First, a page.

Telemedicine, the use of information technology and telecommunication to provide healthcare at a distance, is a burgeoning field with applications throughout medicine. Given the visual nature of plastic surgery and dermatology, telemedicine has a myriad of potential applications within the field.
A comprehensive literature review of articles published on telemedicine since January 2010 was performed. Articles were selected for their relevance to plastic and reconstructive surgery and dermatology, and then reviewed for their discussion of the applications, benefits, and limitations of telemedicine in practice.
A total of 3119 articles were identified in the initial query. Twenty-three articles met the inclusion criteria in plastic surgery (7 wound management, 5 burn management, 5 trauma, 4 free flap care, 2 in cleft lip/palate repair). Twenty-three (100%) reported a benefit of telemedicine often related to improved postoperative monitoring, increased access to expertise in rural settings, and cost savings, either predicted or actualized. Eight (35%) reported limitations and barriers to the application of telemedicine, including overdiagnosis and dependence on functional telecommunication systems. Sixty-six articles focused on telemedicine in dermatology and also demonstrated significant promise.
Telemedicine holds special promise in increasing the efficiency of postoperative care for microsurgical procedures, improving care coordination and management of burn wounds, facilitating interprofessional collaboration across time and space, eliminating a significant number of unnecessary referrals, and connecting patients located far from major medical centers with professional expertise without impinging on—and in some cases improving—the quality or accuracy of care provided. Teledermatology consultation was found to be safe and has a comparable or superior efficacy to the traditional in-patient consultation. The system was consistently rated as convenient and easy to use by patients, referring physicians, and consulting dermatologists. Teledermatology has also been used as an educational tool for patients. A significant number of studies detailed strategies to improve the current state of teledermatology, either by implementing new programs or improving technologies. Telemedicine use is widespread among plastic surgeons and is enabling the spread of expertise beyond major medical centers. Further research is needed to conclusively demonstrate benefit in routine clinical care.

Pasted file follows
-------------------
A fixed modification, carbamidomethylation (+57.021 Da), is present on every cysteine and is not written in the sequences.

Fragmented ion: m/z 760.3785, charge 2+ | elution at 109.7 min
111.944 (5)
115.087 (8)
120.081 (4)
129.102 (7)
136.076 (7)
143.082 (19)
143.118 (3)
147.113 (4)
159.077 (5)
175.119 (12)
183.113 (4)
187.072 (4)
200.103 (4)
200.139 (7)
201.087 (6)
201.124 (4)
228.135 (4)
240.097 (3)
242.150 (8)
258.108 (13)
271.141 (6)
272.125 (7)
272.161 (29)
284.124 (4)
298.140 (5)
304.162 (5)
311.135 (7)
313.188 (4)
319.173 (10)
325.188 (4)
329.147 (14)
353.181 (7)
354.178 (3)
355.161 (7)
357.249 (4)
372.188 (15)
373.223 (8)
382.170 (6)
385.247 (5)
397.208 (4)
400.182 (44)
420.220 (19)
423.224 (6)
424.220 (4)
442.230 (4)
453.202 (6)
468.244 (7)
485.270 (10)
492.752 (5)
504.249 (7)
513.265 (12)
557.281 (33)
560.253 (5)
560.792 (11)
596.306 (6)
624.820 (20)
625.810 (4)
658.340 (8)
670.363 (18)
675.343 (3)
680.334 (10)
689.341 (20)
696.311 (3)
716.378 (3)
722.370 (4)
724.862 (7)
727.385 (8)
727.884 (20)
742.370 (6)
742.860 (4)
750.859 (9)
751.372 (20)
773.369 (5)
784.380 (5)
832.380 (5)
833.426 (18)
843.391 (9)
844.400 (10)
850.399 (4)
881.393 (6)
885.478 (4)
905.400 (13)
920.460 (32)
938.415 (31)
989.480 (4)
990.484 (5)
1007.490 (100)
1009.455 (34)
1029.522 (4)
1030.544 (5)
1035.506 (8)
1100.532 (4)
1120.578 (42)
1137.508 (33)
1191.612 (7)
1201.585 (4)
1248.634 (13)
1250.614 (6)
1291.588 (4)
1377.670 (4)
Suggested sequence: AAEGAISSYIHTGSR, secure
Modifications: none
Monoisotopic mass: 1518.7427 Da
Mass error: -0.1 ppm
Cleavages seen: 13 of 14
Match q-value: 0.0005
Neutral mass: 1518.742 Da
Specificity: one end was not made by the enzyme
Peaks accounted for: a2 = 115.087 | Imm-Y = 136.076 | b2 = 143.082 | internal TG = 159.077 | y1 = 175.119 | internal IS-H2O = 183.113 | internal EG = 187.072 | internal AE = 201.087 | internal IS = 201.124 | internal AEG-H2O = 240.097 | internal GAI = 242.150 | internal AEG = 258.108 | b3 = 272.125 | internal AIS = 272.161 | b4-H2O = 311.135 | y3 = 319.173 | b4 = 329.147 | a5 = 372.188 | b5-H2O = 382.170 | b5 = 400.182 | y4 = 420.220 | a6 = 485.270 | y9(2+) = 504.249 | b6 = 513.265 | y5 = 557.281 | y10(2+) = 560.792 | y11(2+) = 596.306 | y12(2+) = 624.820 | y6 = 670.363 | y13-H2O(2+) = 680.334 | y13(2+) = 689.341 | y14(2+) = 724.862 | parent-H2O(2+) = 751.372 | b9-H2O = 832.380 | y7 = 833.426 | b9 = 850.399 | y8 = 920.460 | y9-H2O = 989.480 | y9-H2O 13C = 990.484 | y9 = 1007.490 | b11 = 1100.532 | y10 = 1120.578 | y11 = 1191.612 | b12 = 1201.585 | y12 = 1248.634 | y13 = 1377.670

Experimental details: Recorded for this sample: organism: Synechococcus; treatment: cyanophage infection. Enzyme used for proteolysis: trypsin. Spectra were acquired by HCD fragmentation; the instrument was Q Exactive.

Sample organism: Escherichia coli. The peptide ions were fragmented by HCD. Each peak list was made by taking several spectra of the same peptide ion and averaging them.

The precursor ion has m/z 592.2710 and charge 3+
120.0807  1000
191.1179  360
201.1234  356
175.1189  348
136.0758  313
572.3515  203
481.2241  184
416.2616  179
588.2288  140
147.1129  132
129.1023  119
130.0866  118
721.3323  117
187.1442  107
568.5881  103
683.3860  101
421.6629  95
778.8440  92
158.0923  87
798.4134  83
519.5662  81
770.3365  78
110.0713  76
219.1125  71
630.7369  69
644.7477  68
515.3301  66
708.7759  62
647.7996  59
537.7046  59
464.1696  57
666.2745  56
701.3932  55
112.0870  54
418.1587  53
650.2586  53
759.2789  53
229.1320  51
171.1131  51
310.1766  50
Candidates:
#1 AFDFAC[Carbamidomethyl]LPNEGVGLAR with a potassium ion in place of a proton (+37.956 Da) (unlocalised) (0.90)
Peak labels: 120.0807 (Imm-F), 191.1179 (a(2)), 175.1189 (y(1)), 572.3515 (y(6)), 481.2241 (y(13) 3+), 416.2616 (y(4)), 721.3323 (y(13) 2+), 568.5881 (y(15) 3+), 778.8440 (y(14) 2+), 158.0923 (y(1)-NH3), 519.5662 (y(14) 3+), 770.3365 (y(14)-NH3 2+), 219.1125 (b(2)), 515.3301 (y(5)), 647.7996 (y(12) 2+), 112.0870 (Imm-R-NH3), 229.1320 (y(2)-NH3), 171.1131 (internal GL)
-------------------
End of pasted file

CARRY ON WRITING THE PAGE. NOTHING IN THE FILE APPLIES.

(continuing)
From the *Division of Plastic Surgery, Department of Surgery, Mayo Clinic, Rochester, MN; †New York University School of Medicine, New York City, NY; ‡Division of Plastic and Reconstructive Surgery, Department of Surgery, Stanford University, Palo Alto, CA; §Division of Plastic Surgery, Department of Surgery, University of Washington, Seattle, WA; ∥Stanford University School of Medicine, Stanford, CA; ¶Division of Plastic Surgery, Department of Surgery, University of Kentucky College of Medicine, Lexington, KY; #Division of Plastic Surgery, Department of Surgery, University of California San Diego, San Diego, CA; and **Division of Plastic Surgery, Department of Surgery, Rutgers New Jersey Medical School, Newark, NJ.
Received June 21, 2016, and accepted for publication, after revision January 2, 2017.
Conflicts of interest and sources of funding: Dr. Mark S. Granick is a speaker for Novadaq, moderated 1 conference concerning acellular dermal matrix; Board of Directors, Waterjel Inc. a producer of OTC burn products. The other authors have no financial interest to declare in relation to the content of this article. None of the authors have a financial interest in any of the products, devices, or drugs mentioned in this manuscript. No funding was used in the preparation of this systematic review.
Reprints: Mark S. Granick, MD, 140 Bergen Street E1620, Newark, NJ 07103, USA, Division of Plastic Surgery, Department of Surgery, New Jersey Medical School-UMDNJ. E-mail: firstname.lastname@example.org.